If you’re not doing everything perfect (and who does), don’t worry.  As long as you love and support your child, treat them to be considerate of other people’s feelings, and stay tuned into their lives, you will all end up fine.  They will find their own path to follow and even if it’s not the one you would have chosen for them, they will be fine if you’ve raised them with love and respect.  I’ve raised three of the most wonderful young men on the planet, and although it wasn’t always easy, it was the most wonderful job in the world.

9 Responses to “Raising A Gifted Child”

  1. 1 Anna June 29, 2008 at 12:50 am

    Oh! Thank you very much for sharing your experience with us. My son (10 yrs old) just came home from a week long boys camp and was sad because he did not do well in ball sports (although he came in the winner in swimming). Ball games are my son’s weakness. He enjoys and excells in fencing and swimming but not in the ball sports. He is a very smart kid; although this depends so much on who is teaching. The last couple of years, when his teachers were very positive and have shown TRUST in him, he did very well and scored in the 90’s in all subjects in his Terra Nova exams. This year, his teacher is sarcastic in nature and did not show trust in him, he did very poorly. Went down to the 70’s??? Very worrisome to us. I have gone to the school principal and have complained about the teacher’s attitude. I pray she will improve next year, because she will still be teaching my son. I am considering transferring him to a different school, but is that running away from your problems (according to my husband). What should we do?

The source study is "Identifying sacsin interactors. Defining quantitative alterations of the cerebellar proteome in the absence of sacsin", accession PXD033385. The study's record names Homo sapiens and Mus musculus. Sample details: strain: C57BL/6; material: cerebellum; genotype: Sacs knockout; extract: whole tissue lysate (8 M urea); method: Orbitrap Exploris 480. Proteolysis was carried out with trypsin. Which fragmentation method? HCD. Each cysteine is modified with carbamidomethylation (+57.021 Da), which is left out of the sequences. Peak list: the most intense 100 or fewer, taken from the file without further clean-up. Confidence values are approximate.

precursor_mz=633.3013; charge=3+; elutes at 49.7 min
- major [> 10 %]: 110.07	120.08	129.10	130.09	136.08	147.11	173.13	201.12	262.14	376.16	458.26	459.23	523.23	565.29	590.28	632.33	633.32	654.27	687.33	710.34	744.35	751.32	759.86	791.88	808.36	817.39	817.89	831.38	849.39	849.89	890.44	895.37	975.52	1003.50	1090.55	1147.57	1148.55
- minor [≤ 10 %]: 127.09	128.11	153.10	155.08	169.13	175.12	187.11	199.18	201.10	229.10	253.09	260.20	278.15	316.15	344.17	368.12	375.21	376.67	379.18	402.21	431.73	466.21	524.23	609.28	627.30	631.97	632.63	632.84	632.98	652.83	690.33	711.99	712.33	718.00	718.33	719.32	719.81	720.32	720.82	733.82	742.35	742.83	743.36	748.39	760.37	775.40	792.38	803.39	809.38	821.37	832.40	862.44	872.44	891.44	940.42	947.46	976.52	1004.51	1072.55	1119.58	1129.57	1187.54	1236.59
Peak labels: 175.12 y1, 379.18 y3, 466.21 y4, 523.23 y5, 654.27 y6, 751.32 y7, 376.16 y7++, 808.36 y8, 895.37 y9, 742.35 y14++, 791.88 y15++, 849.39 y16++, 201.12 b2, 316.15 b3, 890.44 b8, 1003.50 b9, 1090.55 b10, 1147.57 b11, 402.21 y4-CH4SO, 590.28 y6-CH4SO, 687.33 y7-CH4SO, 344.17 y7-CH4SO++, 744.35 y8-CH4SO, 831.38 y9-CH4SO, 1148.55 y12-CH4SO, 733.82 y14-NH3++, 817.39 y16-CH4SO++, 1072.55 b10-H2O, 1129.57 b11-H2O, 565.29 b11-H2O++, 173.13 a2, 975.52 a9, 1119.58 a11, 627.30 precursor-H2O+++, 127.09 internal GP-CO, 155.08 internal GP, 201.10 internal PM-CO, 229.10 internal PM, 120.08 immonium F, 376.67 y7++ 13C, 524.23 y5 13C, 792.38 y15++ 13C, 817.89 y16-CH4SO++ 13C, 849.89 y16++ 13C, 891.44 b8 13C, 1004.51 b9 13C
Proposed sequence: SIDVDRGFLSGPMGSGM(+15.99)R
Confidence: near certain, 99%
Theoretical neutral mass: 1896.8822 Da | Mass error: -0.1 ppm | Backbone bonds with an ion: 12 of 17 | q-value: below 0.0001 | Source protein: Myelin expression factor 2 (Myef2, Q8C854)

2. 2 mamaneeds2rant June 29, 2008 at 11:23 am